By Leong Sze Hian
I refer to the article “600 employers denied workers basic rights: MOM” (Channel NewsAsia, Nov 9).
600 employers caught cheating?
The report states that workers of some 600 employers was denied of their basic employment rights in the past year — such as not being paid for overtime work, or not being given medical leave.
More than half of the workers affected in such ways were in the low-wage bracket.
The Ministry of Manpower (MOM) revealed the figures on Saturday, after stepping up inspections on employers since September last year. The ministry’s efforts targeted low-wage sectors like cleaning, F&B, and retail.
After 3,000 inspections by the ministry, and interviews conducted with more than 12,000 Singaporeans, they found that not paying for overtime work was top of the list of infringements, followed by not giving the workers annual or medical leave.
This enforcement efforts had said to helped more than 22,000 Singaporeans – nearly half of them in the low-wage bracket.
How come there is no statistics for past years?
The above cited statistics are shocking as it may be just the tip of the iceberg. Does it indicate that flouting by employers against particularly low-wage workers may be rampant in Singapore?
If in just one year, the MOM managed to discover 600 employers, after 3,000 inspections, 12,000 interviews and “helped more than 22,000 Singaporeans” – this begs the question as to what were the statistics in the last few years?
How many errant employers, inspections, interviews and Singaporean workers in 2012, 2011, 2010, 2009 and 2008?
Why is it that only the statistics for the last year are revealed now?
No non-citizen workers were helped?
Since it only refers to “helped more than 22,000 Singaporeans”, does it mean that none of the 600 employers were flouting the rules to any of their foreign workers and permanent resident (PR) workers? Surely non-Singaporeans were affected too. So, how many non-Singaporeans were helped?
Not a single employer prosecuted?
As to “A ministry spokesperson said no prosecutions have been made so far, but investigations are ongoing” – why is it that not a single employer has been prosecuted, as it is now already about more than a year since the stepped-up inspections began in September last year?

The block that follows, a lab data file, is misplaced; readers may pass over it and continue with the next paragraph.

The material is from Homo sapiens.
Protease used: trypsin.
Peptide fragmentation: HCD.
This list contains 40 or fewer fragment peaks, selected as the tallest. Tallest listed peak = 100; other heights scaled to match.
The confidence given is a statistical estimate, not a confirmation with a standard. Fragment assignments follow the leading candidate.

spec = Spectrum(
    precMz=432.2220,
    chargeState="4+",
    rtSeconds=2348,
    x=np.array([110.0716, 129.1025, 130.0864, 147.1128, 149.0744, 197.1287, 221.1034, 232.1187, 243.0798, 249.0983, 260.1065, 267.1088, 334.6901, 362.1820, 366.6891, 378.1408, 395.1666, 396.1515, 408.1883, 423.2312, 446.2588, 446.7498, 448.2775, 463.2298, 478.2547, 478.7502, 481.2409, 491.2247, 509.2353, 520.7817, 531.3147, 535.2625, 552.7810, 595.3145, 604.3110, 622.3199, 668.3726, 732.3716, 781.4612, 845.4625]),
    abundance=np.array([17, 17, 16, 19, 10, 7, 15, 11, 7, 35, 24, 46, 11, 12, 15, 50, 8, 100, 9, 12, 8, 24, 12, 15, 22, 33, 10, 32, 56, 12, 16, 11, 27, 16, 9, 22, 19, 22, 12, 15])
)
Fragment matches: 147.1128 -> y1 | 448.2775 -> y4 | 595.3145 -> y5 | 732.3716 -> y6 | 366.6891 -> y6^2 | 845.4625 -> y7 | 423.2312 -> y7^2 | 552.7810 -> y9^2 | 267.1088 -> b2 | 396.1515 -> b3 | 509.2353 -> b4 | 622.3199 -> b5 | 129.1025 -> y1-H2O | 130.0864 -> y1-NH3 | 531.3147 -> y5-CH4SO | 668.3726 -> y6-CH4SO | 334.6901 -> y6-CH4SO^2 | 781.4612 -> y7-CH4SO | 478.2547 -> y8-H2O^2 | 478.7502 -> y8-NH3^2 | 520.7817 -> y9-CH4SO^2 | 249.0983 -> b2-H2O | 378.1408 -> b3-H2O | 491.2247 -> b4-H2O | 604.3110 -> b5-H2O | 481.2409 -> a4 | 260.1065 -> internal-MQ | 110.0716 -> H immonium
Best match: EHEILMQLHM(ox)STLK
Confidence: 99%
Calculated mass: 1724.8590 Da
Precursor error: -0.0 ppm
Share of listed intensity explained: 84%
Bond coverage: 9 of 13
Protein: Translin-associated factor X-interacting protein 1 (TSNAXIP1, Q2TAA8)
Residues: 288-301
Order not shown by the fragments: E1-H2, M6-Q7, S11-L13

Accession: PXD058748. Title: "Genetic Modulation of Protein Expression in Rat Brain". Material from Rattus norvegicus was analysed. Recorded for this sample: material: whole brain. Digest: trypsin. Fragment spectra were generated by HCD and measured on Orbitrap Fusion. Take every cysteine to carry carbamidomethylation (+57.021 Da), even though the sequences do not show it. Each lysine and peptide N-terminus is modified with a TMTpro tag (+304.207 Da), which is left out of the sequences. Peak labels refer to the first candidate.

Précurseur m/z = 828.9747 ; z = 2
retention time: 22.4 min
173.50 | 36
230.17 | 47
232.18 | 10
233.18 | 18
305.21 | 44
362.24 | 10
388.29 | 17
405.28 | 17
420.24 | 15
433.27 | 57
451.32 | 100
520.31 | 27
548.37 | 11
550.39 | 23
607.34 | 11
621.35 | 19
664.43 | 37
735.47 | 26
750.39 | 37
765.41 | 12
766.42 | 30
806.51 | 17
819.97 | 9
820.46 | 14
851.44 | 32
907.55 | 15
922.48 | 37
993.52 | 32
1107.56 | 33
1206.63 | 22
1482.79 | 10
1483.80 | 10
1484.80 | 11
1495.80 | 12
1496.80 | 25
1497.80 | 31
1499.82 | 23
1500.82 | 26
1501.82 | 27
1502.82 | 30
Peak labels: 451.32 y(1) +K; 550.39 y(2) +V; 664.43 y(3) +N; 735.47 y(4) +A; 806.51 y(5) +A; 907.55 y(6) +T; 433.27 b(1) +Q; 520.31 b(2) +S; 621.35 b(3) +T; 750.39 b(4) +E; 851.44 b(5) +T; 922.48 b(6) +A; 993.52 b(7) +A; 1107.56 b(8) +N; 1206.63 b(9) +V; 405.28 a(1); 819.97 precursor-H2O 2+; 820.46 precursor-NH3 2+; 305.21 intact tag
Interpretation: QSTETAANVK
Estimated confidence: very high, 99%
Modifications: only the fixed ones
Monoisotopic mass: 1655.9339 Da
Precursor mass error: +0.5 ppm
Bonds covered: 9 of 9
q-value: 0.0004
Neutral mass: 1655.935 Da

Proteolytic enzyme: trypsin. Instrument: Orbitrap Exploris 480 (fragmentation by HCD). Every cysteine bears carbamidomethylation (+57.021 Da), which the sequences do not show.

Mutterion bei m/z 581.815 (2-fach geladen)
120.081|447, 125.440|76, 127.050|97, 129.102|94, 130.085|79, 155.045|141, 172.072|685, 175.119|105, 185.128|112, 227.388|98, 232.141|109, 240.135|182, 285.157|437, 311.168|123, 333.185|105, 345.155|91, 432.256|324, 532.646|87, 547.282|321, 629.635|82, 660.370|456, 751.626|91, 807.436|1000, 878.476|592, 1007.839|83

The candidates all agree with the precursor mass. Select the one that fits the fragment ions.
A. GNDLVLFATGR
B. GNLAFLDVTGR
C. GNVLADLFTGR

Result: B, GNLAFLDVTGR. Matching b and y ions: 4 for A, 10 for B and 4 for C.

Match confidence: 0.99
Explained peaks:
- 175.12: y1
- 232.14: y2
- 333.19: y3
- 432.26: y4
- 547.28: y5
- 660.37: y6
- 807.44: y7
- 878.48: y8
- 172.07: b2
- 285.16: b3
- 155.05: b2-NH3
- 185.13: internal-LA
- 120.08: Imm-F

If no employers are prosecuted, then where is the deterrence for employers to comply with the labour laws?
By the way, how many employers were prosecuted in 2012, 2011, 2010, 2009 and 2008?
Sleeping on the job for years?
Without the above statistics, how do we assess whether the former Manpower Minister and the labour movement were in a sense “sleeping on the job” or not?
What this may indicate is that our tripartite system is a failure when it comes to protecting workers’ rights.
With regard to “But these figures could be the tip of the iceberg.
Acting Manpower Minister Tan Chuan-Jin said: “The truth is you’ll never be able to catch everyone.
“If you have a system that is in place that will… guarantee that no one will make a mistake, then it’s also very difficult to enforce, and very hard too for businesses to operate, and that actually affects jobs.
“So it needs to be a system where the measures are in place, it’s reasonable, but when you’re caught, we need to enforce the regulations and the law to the full extent of it.
Words not matched by action?
“I sometimes meet people who come to see me, employers who appeal that ‘oh this is the first time we are doing this, can you be more lenient?’ Well my response is, this is the first time you get caught, not the first time you’re doing it” – I am rather puzzled as to how “ but when you’re caught, we need to enforce the regulations and the law to the full extent of it” can gel with “no prosecutions have been made so far, but investigations are ongoing”?
Why did it take so long?
In respect of “These dubious employment practices were uncovered after the Ministry of Manpower (MOM) stepped up its enforcement efforts with the formation of a team of 20 WorkRight inspectors” (“WorkRight has helped 22,000 Singaporean workers“, Straits Times, Nov 9) – does it mean that prior to September last year, there were no Workright inspectors?
Why did it take so long (decades) to form a team of Workright inspectors? Don’t you think the past Manpower Ministers may have a lot to answer for in this regard?
What about discriminatory employment practices?
Also, why are we only stepping up enforcement on employers flouting basic employment rights? Why not look into discriminatory employment practices as well?
How many workers all these years?
So in the final analysis, how many workers in total have been short-changed by our tripartite system over the years?
Such is the sad and pathetic state of our labour environment all these years! Sigh!